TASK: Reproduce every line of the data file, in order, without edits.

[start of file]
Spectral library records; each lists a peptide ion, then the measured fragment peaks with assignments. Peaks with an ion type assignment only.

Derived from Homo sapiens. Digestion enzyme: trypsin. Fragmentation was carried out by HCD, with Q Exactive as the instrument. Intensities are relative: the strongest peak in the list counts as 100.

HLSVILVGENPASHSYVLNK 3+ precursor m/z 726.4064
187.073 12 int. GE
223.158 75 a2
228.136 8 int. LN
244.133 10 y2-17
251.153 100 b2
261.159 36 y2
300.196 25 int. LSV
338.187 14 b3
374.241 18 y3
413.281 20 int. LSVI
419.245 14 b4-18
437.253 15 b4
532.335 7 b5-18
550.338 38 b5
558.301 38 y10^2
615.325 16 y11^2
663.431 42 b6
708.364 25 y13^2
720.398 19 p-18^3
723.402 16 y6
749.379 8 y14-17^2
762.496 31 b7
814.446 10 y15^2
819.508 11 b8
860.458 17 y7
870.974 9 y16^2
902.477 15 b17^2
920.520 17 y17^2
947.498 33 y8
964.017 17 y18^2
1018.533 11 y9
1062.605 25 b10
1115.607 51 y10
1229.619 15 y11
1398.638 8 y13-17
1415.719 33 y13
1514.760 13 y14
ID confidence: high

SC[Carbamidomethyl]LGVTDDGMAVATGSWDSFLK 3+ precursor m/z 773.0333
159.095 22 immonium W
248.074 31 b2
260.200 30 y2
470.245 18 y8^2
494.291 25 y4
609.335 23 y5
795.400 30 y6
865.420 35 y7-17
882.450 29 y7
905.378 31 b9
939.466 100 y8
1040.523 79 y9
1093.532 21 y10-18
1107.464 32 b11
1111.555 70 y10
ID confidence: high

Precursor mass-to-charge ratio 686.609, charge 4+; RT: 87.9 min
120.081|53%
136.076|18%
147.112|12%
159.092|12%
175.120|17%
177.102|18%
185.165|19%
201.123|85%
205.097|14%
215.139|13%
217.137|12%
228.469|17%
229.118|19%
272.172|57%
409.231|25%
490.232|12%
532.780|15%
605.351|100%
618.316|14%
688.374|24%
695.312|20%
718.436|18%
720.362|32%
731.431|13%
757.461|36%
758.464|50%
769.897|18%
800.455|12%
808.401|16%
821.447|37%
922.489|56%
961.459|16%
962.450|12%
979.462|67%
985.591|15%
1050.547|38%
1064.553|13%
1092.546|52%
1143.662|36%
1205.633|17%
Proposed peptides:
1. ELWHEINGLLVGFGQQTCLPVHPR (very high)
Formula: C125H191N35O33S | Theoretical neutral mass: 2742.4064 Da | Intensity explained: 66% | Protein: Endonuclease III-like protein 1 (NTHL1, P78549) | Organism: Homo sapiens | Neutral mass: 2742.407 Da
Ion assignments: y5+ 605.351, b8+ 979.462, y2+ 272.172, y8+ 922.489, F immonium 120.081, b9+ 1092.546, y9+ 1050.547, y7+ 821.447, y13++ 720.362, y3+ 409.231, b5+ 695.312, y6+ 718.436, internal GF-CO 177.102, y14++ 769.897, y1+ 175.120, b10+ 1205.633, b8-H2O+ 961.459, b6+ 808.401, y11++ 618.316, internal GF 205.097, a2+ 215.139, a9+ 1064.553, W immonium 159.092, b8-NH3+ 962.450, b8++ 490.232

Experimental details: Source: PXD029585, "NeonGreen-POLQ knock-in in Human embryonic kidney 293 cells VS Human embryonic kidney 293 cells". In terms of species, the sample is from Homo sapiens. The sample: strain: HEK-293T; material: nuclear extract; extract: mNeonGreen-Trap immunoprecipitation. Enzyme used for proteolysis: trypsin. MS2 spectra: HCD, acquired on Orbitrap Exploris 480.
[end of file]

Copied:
Spectral library records; each lists a peptide ion, then the measured fragment peaks with assignments. Peaks with an ion type assignment only.

Derived from Homo sapiens. Digestion enzyme: trypsin. Fragmentation was carried out by HCD, with Q Exactive as the instrument. Intensities are relative: the strongest peak in the list counts as 100.

HLSVILVGENPASHSYVLNK 3+ precursor m/z 726.4064
187.073 12 int. GE
223.158 75 a2
228.136 8 int. LN
244.133 10 y2-17
251.153 100 b2
261.159 36 y2
300.196 25 int. LSV
338.187 14 b3
374.241 18 y3
413.281 20 int. LSVI
419.245 14 b4-18
437.253 15 b4
532.335 7 b5-18
550.338 38 b5
558.301 38 y10^2
615.325 16 y11^2
663.431 42 b6
708.364 25 y13^2
720.398 19 p-18^3
723.402 16 y6
749.379 8 y14-17^2
762.496 31 b7
814.446 10 y15^2
819.508 11 b8
860.458 17 y7
870.974 9 y16^2
902.477 15 b17^2
920.520 17 y17^2
947.498 33 y8
964.017 17 y18^2
1018.533 11 y9
1062.605 25 b10
1115.607 51 y10
1229.619 15 y11
1398.638 8 y13-17
1415.719 33 y13
1514.760 13 y14
ID confidence: high

SC[Carbamidomethyl]LGVTDDGMAVATGSWDSFLK 3+ precursor m/z 773.0333
159.095 22 immonium W
248.074 31 b2
260.200 30 y2
470.245 18 y8^2
494.291 25 y4
609.335 23 y5
795.400 30 y6
865.420 35 y7-17
882.450 29 y7
905.378 31 b9
939.466 100 y8
1040.523 79 y9
1093.532 21 y10-18
1107.464 32 b11
1111.555 70 y10
ID confidence: high

Precursor mass-to-charge ratio 686.609, charge 4+; RT: 87.9 min
120.081|53%
136.076|18%
147.112|12%
159.092|12%
175.120|17%
177.102|18%
185.165|19%
201.123|85%
205.097|14%
215.139|13%
217.137|12%
228.469|17%
229.118|19%
272.172|57%
409.231|25%
490.232|12%
532.780|15%
605.351|100%
618.316|14%
688.374|24%
695.312|20%
718.436|18%
720.362|32%
731.431|13%
757.461|36%
758.464|50%
769.897|18%
800.455|12%
808.401|16%
821.447|37%
922.489|56%
961.459|16%
962.450|12%
979.462|67%
985.591|15%
1050.547|38%
1064.553|13%
1092.546|52%
1143.662|36%
1205.633|17%
Proposed peptides:
1. ELWHEINGLLVGFGQQTCLPVHPR (very high)
Formula: C125H191N35O33S | Theoretical neutral mass: 2742.4064 Da | Intensity explained: 66% | Protein: Endonuclease III-like protein 1 (NTHL1, P78549) | Organism: Homo sapiens | Neutral mass: 2742.407 Da
Ion assignments: y5+ 605.351, b8+ 979.462, y2+ 272.172, y8+ 922.489, F immonium 120.081, b9+ 1092.546, y9+ 1050.547, y7+ 821.447, y13++ 720.362, y3+ 409.231, b5+ 695.312, y6+ 718.436, internal GF-CO 177.102, y14++ 769.897, y1+ 175.120, b10+ 1205.633, b8-H2O+ 961.459, b6+ 808.401, y11++ 618.316, internal GF 205.097, a2+ 215.139, a9+ 1064.553, W immonium 159.092, b8-NH3+ 962.450, b8++ 490.232

Experimental details: Source: PXD029585, "NeonGreen-POLQ knock-in in Human embryonic kidney 293 cells VS Human embryonic kidney 293 cells". In terms of species, the sample is from Homo sapiens. The sample: strain: HEK-293T; material: nuclear extract; extract: mNeonGreen-Trap immunoprecipitation. Enzyme used for proteolysis: trypsin. MS2 spectra: HCD, acquired on Orbitrap Exploris 480.